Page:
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Gary Player's son says arrest and civil trial are misunderstandings, details horrific week in prison

February 01, 2019
Gary Player Invitational 2016

Kent Horner

Wayne Player, son to golf legend Gary Player, was arrested over Martin Luther King Jr. weekend last month, the details first reported by the Augusta Chronicle. Player was charged with deposit account fraud/bad check, stemming from renting a house for clients during the 2018 Masters. The Chronicle also noted that Player was involved in a civil suit related to a promotional package tied to the Masters tournament, with a man named Todd Feltz claiming Player acted in bad faith, caused unnecessary expense and physically assaulted him when prying about the whereabouts of promised Masters badges.

Speaking to Golf Digest on Thursday, the 56-year-old Player—who attempted to follow in his father's footsteps in professional golf and competed in 17 PGA Tour events, although never made a cut—gave his side of the story.

Player was on a trip to South Africa with clients when he was stopped by customs agents in Atlanta, who informed him of a warrant in Columbia County. He was then taken to a Clayton County detention center. Since it was a holiday weekend, he could not be processed and spent five nights in jail.

Because he is a diabetic, Player said the prison food was hazardous to his health and claims he was not given the proper amounts of insulin.

"It was very, very stressful for me," Player said on Thursday. "I handled it. You know, I've spent two years in the South African army so I've been disciplined, I've had to deal with adversity. I don't wanna be too soppy, but it was very bad because I kept on asking them to give me more insulin, they refused because if a guy gets in his cell and he has low blood sugar you can die like that. And I kept on hitting the call button and nothing. I mean if you die you die basically."

As for the arrest itself, Player said he originally gave the homeowner a check but the bank rejected it because it wasn't properly filled out. Player said he was contacted by the homeowner's lawyer but merely forgot to send it back. "I'm not trying to make excuses, but that's what happened, and it's on me," Player said. According to Player, all the money has now been returned, with his son footing the bill.

Regarding the civil suit, Player says Feltz had too much to drink and approached Player on Wednesday about the whereabouts of the Masters badges. In the suit, Feltz said he paid $6,850 per person for a package that included badges to the Masters and Par-3 Contest, dinner and drinks with Wayne, breakfast or lunch at the Founders Club on April 4 and 5, and a meet-and-greet with Gary Player and other Masters champions.

Player admits he was unable to secure badges. "At the end of the evening [on Wednesday] I had not given him his Thursday passes, and he had agreed to pay more and bring me cash to pay for more. When Tiger Woods made his comeback those tickets went up 30, 40 percent. So I was still trying to make him whole with these badges the following day, which I was able to still secure. And then he just, at the end of the evening came out right after he was very arrogant towards me, pulled me aside. It was pretty much in my face."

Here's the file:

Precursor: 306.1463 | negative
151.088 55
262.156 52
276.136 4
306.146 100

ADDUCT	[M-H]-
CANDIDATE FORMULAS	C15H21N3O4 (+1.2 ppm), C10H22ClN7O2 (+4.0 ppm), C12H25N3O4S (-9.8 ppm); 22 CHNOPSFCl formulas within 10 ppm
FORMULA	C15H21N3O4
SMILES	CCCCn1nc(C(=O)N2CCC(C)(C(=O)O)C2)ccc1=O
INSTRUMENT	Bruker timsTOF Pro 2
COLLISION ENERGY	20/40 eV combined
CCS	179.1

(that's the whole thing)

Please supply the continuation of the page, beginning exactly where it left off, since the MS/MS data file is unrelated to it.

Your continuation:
A source familiar with Feltz and Player, which asked to remain unnamed due to pending litigation, painted a slightly different picture. According to the source, Feltz had paid for multiple people to come down, including Wounded Warriors, through a church auction. From the get-go, something seemed off.

"We were supposed to get in on Wednesday, but instead we waited outside Augusta National as Wayne tried to barter for badges for us to get in," the source said. The source said they were finally able to get on the property around 2 p.m. The group never met with Gary Player or any of the other past Masters champions as promised, and when the group was told it didn't have badges for Thursday, Feltz went to confront Player.

Player asserts he didn't headbutt Feltz but instead gave him a "nudge."

"I wouldn't say I did a full-throttle, hit-bus butt; it was a bump," Player says. Police were called and Feltz pressed charges, and Player went to court over simple battery.

"You know it was a long court case," Player said. "We worked it out, pleaded guilty. The judge said, 'Mr. Player you realize you could either go to jail for six months, you get probation or you get a disorderly conduct charge.' And the judge gave me a disorderly conduct charge with a $300 fine. And I've since tried to reach out to Todd Feltz to try and make good with him, but he's obviously not interested because he's doing a civil case against me."

Player has since filed a countersuit for slander against Feltz, who Player says he has known for years. Calls and text messages by Golf Digest to Feltz have not been returned.

Player says the incident, along with the civil suit, have caused him to lose clients and cancel contracts.

"It's basically destroyed my life," Player says. "The media ran with something and ruined my life. I'm not a Ponzi scheme guy. My dad said to me, 'You know my son a promise made is a debt incurred right. You need to deliver.' He's pretty tough with those kind of stuff, but he's also understanding and I love being his son and he wants me to do better."

Player remains optimistic that he will be better off for the ordeal and is looking forward to putting this in the past.

"I've put myself in God's hands and I know faith and I know in my heart I'm a good guy."